“The alternative capital markets are doing exactly what the regulators want, which is to find other sources of lending to middle-market companies to properly finance companies to grow and create jobs,” says Craig Farr, who oversees the firm’s asset-management unit.
What distinguishes KKR isn’t its size as much as its model, clients and bankers say. Since 2009, it has deployed an array of lending vehicles, from bailout loans to those used to fund leveraged buyouts or refinance midsize companies’ debt.
It has lent directly to firms such as Hilding Anders, Europe’s largest mattress maker, and Excelitas Technologies, a Waltham, Mass. — based electronics products provider.
KKR’s debt funds are reaping big returns. Its special-situations fund had a 47 percent gross average annual return as of March 31, according to company filings. About a quarter of the fund has gone into bailout loans, and most of the rest into beaten-down credits.
Like a bank — and rare among major private-equity companies — KKR is able to syndicate, or market, blocks of debt and equity to investors. It’s one of the only firms besides Blackstone and Ares flexible enough to invest across the capital structure of a company, says Jon Mattson, a partner at Trilantic Capital Management, a New York — based buyout firm with $6 billion in assets.
“KKR is much more of a merchant bank,” Mattson says, referring to the practice of advising, investing, lending and underwriting. “They are doing what investment banks in the U.S. did 30 years ago. If you ask who the new Goldman Sachses are going to be, you can see it already.”
Kravis founded KKR in 1976 with Roberts, his cousin, and their former Bear, Stearns boss, Jerome Kohlberg. Three years later, they captivated Wall Street with a $380 million purchase of industrial pumps maker Houdaille Industries.
The deal’s cutting-edge debt architecture, consisting of bank loans and junior debt, became the prototype for every leveraged buyout that followed. KKR dominated the buyout world in the 1980s, even after Kohlberg left in 1987. Its 1988 victory in the $31 billion takeover battle for RJR Nabisco inspired the best-seller “Barbarians at the Gate.”
Kravis traces his campaign to change KKR to 2002. Williams Cos., a pipeline operator that had been talking to KKR about a buyout, suddenly needed $900 million to avert bankruptcy. KKR drew up a deal for Williams that it couldn’t do itself because it involved only debt and no equity. Warren Buffett stepped in, earning a big profit, Kravis says.
“The light goes on,” Kravis recalls. “We had to figure out how we don’t throw these ideas away.”
KKR started its first debt vehicle, KKR Financial Holdings, in 2004. The reinvention kicked into high gear in 2007.
In 2009, KKR moved full tilt into lending to companies it didn’t own. The next year, it became the first big private-equity firm to underwrite and syndicate debt and equity offerings, similar to Wall Street banks, to unrelated buyout sponsors and companies.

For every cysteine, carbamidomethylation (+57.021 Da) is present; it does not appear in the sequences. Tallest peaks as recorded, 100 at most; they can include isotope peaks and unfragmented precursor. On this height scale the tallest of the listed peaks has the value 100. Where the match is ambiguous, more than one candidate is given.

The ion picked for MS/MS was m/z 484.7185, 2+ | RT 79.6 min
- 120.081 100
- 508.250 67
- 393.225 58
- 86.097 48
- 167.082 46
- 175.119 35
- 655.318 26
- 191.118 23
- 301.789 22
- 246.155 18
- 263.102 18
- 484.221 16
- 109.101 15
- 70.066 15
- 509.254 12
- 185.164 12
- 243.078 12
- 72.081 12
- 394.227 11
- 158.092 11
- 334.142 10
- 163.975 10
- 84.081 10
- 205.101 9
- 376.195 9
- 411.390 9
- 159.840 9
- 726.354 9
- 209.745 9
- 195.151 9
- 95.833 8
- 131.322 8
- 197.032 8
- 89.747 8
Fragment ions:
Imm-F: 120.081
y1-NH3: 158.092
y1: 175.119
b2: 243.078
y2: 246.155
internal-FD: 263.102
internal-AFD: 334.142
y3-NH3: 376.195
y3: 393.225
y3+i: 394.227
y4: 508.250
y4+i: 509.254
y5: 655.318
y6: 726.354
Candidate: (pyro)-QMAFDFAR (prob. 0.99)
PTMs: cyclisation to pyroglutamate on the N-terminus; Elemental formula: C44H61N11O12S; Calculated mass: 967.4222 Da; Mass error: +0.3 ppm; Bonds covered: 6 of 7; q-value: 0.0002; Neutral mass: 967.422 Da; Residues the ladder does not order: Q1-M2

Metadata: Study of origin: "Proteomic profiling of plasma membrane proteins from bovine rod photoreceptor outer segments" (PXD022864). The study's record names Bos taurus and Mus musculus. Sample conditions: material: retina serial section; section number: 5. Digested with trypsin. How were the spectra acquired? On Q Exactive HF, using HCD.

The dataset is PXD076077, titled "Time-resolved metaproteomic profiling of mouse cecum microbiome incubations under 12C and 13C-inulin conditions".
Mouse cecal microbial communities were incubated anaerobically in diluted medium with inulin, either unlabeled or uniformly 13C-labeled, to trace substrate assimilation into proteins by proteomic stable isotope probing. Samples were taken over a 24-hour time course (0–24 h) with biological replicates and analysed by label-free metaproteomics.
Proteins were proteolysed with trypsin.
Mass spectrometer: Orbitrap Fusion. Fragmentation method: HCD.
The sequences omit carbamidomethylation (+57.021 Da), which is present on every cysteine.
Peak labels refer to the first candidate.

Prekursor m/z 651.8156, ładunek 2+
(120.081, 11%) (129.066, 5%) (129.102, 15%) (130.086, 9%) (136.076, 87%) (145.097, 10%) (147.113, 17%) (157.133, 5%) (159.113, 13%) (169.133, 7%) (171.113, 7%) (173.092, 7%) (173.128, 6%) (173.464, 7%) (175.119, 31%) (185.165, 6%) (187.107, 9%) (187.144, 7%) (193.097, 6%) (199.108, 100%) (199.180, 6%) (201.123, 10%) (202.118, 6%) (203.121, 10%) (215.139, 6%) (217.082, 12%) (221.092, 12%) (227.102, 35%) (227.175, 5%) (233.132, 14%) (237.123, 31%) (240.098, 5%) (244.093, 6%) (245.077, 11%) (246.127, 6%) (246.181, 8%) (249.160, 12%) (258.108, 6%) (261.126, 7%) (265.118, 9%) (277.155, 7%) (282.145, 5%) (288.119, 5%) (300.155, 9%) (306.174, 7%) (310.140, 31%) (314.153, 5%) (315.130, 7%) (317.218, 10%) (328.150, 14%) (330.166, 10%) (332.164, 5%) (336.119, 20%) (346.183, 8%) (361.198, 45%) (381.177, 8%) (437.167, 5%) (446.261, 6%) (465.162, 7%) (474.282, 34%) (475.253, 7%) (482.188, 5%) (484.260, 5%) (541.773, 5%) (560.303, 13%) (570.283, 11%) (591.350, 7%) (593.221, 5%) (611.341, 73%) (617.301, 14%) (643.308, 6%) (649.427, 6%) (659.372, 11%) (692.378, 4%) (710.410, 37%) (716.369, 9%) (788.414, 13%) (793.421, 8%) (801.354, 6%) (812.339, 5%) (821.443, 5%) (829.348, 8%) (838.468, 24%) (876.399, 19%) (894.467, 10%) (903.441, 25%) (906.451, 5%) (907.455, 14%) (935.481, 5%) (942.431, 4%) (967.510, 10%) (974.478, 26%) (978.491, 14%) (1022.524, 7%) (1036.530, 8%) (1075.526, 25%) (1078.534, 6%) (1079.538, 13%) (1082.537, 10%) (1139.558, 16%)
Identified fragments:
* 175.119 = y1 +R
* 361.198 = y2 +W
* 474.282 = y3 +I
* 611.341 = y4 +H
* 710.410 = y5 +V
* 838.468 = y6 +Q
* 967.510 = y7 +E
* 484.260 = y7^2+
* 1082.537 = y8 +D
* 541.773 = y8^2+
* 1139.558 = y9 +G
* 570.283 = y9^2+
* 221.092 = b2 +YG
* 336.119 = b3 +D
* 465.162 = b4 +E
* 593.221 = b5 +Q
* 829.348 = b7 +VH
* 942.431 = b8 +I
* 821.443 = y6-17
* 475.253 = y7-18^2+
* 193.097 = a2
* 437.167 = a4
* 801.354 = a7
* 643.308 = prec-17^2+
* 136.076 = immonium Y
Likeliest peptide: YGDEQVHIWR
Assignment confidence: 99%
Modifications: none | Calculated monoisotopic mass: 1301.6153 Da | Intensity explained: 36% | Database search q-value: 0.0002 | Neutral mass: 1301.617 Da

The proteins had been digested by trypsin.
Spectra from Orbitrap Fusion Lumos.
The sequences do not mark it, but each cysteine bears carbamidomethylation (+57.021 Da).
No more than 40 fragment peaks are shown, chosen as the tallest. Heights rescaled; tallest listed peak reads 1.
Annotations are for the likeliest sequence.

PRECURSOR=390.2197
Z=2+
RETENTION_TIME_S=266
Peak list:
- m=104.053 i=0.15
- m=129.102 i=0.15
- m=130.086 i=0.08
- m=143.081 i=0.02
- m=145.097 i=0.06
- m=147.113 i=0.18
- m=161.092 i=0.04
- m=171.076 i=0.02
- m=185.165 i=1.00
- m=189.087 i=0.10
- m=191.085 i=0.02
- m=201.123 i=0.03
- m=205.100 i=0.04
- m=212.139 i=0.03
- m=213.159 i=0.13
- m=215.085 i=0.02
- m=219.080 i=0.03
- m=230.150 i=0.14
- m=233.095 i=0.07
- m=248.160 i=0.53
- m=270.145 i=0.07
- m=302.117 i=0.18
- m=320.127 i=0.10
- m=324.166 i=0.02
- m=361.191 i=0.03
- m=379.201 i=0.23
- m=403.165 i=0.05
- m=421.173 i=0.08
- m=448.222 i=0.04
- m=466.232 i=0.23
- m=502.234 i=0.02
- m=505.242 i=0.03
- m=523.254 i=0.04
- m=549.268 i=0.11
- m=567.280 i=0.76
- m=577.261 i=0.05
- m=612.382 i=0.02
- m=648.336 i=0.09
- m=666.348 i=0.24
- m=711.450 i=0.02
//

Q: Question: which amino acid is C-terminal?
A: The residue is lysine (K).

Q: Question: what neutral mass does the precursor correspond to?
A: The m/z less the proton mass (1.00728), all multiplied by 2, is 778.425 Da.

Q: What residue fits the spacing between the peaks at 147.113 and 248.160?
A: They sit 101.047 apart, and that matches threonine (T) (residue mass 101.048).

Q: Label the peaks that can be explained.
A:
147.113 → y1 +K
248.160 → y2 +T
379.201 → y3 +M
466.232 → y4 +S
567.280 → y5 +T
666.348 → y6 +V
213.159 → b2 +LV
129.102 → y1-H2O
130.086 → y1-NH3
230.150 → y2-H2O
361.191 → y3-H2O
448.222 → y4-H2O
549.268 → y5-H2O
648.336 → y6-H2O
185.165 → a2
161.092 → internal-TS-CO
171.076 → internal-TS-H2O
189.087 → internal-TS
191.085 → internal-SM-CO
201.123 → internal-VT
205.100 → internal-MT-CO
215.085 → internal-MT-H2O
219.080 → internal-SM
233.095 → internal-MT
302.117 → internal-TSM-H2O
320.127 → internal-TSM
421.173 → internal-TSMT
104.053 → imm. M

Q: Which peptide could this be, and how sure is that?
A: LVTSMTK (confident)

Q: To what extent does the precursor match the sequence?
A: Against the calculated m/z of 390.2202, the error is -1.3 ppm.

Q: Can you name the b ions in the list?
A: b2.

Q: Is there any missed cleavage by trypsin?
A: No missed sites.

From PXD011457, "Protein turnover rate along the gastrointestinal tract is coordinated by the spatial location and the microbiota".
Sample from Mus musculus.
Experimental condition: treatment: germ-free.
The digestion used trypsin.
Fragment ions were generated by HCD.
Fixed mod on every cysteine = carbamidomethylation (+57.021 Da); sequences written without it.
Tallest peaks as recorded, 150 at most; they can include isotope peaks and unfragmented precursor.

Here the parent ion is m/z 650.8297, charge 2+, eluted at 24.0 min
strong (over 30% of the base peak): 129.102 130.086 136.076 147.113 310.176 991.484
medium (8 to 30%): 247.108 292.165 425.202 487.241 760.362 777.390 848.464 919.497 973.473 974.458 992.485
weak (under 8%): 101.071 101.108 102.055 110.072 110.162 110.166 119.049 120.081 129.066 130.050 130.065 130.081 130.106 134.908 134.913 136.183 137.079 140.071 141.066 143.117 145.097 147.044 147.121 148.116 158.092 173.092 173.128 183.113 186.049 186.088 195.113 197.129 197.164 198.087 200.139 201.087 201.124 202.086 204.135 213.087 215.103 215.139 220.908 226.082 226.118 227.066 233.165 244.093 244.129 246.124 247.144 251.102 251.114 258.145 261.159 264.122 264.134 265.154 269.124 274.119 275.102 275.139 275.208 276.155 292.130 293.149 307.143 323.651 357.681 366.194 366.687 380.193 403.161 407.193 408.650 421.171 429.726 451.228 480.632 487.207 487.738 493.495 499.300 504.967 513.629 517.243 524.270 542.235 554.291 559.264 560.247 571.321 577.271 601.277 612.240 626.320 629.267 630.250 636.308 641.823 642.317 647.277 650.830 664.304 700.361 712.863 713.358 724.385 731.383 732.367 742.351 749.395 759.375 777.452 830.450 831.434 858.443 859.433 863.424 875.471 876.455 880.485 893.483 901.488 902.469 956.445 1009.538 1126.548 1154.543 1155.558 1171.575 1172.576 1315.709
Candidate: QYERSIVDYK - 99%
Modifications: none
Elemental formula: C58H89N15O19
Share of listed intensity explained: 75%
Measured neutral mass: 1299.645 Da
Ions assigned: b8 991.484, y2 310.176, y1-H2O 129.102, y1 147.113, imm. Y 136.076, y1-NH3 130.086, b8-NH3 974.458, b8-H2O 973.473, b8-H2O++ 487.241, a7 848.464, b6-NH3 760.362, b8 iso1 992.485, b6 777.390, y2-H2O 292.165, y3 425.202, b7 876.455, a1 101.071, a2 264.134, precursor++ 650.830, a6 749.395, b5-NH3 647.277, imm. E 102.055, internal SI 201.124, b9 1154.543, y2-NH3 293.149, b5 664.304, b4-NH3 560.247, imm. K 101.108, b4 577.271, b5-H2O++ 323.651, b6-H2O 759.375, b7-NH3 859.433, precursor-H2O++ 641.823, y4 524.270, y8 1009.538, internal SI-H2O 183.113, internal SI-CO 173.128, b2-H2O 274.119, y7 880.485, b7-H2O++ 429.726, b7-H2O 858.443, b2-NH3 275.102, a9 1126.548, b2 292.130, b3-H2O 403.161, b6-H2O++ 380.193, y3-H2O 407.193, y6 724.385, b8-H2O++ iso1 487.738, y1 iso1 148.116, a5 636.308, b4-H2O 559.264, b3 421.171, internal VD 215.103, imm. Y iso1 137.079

Not all its wagers have paid off. In June, KKR announced it was liquidating an equity hedge fund it started after hiring 12 Goldman Sachs proprietary traders.
KKR is betting big on Europe. Kravis, who travels there once a month, says banks in the region are behind the U.S. in ridding their books of bad assets.
“They kicked the can down the road,” he says. “Europe today is where the U.S. probably was a few years ago.”
In February, KKR paid $140 million for Avoca Capital Holdings, an Irish credit-investment manager with $8.4 billion in assets. It will blend Avoca into its lending mix and plans to syndicate European offerings.
Avoca co-founder Alan Burke now oversees KKR’s credit platform with Nat Zilkha.
KKR’s setup resembles some of what banks did before the 2010 Dodd-Frank Act and its Volcker Rule shuttered proprietary- trading desks.
“Banks like Goldman and Deutsche would originate loans on their prop desks,” says Erik Falk, KKR’s co-head of leveraged credit and a Deutsche Bank alumnus. “They’d take some down and syndicate the rest. The difference is, we provide long-term capital that is not backed by deposits or guaranteed by the government.”
Kravis points to differences with banks in scale and cost, starting with KKR’s eschewing an army of traders and salesmen and refusing to leverage its balance sheet by overloading it with debt to magnify profits.
“We’re not going to bet the firm,” he says. “Banks are huge. They’ve got thousands of salespeople, and they can underwrite a lot of things we just can’t do. We are not the next Goldman Sachs or JPMorgan. We are opportunistically doing what they did.”
For his part, Kravis sounds like he’s just getting started.
Sitting next to a photo of Joe & Rose’s, the Manhattan restaurant where he had dinner with Roberts the night before setting up KKR, Kravis says he thinks the firm is as well-positioned now for opportunities as it was 38 years ago.
“I think we’re in the second or third inning,” he says. “I’m working harder today than I’ve ever worked in my life.”